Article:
Sunday, January 22, 2012

Clinic Part 1

Today Starbuck and I attended our very first clinic!  Held at my stable and given by "horse listener" Henry Sandkhule, the one-day class focused on improving communication between human and horse and was attended by 8 kids and adults.  I of course recorded about 17 hours of video which I'll attempt to fuse into a nice "best of" medley, but I wanted to share a little about our experience here.
We started bright and early with a chat about herd dynamics, then some deep breathing exercises and stretching.  Then we moved outside and worked on our flexibility, balance and coordination-- just imagine 8 people all teetering on one leg while moving the other in circles, writing the alphabet with our right hand and numbers from one to ten with our left in the air!  But it was a great way to recognize just how difficult it is to have truly independent aids and also to loosen ourselves up for the day.

The first horse escaped at the end of the roundpen session and ran all the way back home (she and her owner are from another stable down the road), which pretty much set the stage for what promised to be a crazy but interesting day.  For almost all of us, Henry first observed the handler's interaction with the horse, then stepped in to the roundpen to work with the horse himself and finally worked with both of them either giving some one on one coaching or even giving them a leg up to ride bareback and only using the halter.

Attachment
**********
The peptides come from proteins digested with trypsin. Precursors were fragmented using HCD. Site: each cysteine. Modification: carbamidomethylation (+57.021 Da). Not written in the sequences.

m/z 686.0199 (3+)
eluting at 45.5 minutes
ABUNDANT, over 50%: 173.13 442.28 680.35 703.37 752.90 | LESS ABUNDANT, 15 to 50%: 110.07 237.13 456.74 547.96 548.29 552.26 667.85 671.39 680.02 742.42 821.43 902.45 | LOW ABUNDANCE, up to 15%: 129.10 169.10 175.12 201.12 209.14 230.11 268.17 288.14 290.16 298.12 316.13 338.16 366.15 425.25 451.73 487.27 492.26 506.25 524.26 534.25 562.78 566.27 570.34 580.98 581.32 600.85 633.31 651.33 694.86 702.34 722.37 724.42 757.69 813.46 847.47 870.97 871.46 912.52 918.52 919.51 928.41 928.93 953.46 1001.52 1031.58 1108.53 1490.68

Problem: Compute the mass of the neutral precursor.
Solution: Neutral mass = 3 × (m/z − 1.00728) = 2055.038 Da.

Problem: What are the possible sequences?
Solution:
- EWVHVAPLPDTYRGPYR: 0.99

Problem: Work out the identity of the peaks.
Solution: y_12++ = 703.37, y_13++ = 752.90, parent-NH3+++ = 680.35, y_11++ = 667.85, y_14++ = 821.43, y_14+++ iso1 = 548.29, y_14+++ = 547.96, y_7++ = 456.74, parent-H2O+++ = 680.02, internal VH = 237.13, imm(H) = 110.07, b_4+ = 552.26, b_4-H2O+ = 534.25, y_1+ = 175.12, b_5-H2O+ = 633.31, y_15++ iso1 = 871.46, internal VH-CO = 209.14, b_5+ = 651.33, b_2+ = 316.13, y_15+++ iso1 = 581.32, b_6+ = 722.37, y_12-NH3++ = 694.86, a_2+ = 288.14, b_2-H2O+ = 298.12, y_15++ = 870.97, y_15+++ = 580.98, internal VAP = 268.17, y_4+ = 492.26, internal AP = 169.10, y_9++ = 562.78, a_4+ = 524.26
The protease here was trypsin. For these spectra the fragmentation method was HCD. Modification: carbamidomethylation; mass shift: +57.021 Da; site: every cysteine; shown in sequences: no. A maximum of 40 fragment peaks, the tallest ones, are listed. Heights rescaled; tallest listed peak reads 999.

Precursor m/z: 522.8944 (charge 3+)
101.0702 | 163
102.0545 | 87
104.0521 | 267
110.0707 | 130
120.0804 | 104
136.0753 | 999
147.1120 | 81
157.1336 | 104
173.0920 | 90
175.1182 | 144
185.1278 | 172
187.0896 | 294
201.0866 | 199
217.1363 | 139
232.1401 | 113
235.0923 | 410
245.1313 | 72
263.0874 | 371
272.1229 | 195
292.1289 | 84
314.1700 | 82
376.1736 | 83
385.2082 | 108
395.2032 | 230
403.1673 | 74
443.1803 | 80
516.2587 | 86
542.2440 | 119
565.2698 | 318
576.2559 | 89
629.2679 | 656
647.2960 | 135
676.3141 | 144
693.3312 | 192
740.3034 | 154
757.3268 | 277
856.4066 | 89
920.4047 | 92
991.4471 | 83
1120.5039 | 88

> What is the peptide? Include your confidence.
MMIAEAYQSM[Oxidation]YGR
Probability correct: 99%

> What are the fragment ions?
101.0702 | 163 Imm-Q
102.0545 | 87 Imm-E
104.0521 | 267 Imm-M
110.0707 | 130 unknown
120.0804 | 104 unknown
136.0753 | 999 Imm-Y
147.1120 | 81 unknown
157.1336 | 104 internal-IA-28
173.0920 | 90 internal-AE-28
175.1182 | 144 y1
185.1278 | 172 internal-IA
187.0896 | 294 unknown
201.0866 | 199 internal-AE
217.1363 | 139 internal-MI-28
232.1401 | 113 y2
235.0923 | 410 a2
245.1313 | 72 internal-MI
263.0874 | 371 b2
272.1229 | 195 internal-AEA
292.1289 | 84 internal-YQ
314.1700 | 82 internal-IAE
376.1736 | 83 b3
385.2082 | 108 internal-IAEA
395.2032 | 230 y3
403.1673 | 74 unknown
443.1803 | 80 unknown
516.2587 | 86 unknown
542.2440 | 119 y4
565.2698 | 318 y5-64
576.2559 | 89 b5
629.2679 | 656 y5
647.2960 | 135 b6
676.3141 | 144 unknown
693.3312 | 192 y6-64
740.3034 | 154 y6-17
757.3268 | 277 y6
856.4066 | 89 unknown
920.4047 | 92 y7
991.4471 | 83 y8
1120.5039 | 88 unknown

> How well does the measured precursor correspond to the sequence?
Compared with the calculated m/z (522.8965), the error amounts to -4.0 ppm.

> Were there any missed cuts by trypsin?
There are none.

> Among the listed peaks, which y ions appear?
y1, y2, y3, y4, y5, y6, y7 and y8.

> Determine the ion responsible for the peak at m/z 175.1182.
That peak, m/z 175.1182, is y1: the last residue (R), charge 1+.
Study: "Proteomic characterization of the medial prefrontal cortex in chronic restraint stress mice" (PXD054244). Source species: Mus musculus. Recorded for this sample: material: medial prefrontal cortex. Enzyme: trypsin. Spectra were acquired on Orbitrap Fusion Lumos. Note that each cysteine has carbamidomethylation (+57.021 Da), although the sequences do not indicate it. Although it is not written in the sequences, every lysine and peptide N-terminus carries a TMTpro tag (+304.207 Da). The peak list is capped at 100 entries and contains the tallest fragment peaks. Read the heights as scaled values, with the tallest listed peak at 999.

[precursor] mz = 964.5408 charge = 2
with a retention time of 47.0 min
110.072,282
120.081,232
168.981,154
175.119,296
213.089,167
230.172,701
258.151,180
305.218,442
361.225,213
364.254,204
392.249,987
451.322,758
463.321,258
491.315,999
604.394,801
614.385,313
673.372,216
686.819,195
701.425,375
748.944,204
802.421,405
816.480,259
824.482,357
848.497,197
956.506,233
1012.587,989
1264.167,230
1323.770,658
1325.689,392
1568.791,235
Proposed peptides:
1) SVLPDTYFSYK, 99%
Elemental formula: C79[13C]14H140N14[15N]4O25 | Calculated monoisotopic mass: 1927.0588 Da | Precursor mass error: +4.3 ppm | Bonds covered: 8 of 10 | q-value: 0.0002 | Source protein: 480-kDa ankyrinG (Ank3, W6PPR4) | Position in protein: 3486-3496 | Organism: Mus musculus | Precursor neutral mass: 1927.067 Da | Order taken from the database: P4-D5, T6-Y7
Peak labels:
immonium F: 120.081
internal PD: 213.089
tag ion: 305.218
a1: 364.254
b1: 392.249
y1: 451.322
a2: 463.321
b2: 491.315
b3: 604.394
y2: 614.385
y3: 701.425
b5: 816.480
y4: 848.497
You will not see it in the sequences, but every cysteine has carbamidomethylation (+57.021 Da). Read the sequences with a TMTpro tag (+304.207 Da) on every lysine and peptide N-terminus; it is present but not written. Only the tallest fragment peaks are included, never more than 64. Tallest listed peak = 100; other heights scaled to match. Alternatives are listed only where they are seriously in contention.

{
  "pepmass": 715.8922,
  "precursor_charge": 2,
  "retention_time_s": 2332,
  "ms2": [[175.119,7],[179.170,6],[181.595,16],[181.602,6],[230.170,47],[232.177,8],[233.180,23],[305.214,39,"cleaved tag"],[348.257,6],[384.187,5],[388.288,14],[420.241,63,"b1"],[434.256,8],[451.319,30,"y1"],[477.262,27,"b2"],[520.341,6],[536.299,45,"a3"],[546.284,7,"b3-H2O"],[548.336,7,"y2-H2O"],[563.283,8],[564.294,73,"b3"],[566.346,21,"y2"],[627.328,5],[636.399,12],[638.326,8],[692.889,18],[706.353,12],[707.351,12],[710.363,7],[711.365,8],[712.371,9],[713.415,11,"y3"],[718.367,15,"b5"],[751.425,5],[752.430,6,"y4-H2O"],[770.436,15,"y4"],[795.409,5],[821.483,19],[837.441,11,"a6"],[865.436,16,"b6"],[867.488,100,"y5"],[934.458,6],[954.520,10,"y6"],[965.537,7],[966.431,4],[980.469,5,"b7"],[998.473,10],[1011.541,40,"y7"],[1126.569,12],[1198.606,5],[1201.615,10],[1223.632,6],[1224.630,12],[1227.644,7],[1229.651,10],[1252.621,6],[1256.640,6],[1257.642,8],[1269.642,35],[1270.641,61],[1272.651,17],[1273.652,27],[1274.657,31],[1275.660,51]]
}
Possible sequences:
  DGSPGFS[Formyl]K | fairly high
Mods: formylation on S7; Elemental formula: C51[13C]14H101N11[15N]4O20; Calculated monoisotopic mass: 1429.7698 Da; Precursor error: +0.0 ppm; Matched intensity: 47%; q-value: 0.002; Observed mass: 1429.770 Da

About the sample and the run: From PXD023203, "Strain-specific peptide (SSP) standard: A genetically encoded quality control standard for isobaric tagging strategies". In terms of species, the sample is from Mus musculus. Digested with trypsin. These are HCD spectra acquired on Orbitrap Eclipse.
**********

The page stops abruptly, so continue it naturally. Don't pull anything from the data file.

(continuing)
But when it was my turn, he just gave me some coaching from afar, asking me to walk alongside Starbuck on a smaller circle instead of staying in the middle of the roundpen and to not use any vocal aids.  Which was really hard!  The idea is to use your energy to transmit your wishes to your horse, then body language if the energy doesn't get your idea across.  Starbuck did pretty well but Henry commented that she was clearly testing me, attempting to get away with less work and that I shouldn't let her get away with so much.  It was definitely what I needed to hear, I'm so afraid of screwing up and traumatizing her that sometimes I'm not the leader she deserves.  
It was a shame that I didn't get to see him working with her, but it was certainly good for my ego to know that our communication was good enough that he didn't feel the need to step in.  This is getting longer than I expected so I'm going to split it up into two parts, but I do want to mention how impressive his connection with each horse was, every single one of them visibly relaxed after just a few minutes with him.  Lots of lip-licking, neck stretching and long sighs... a real pleasure to see, especially with some of the horses which are particularly stressed-out!

More tomorrow...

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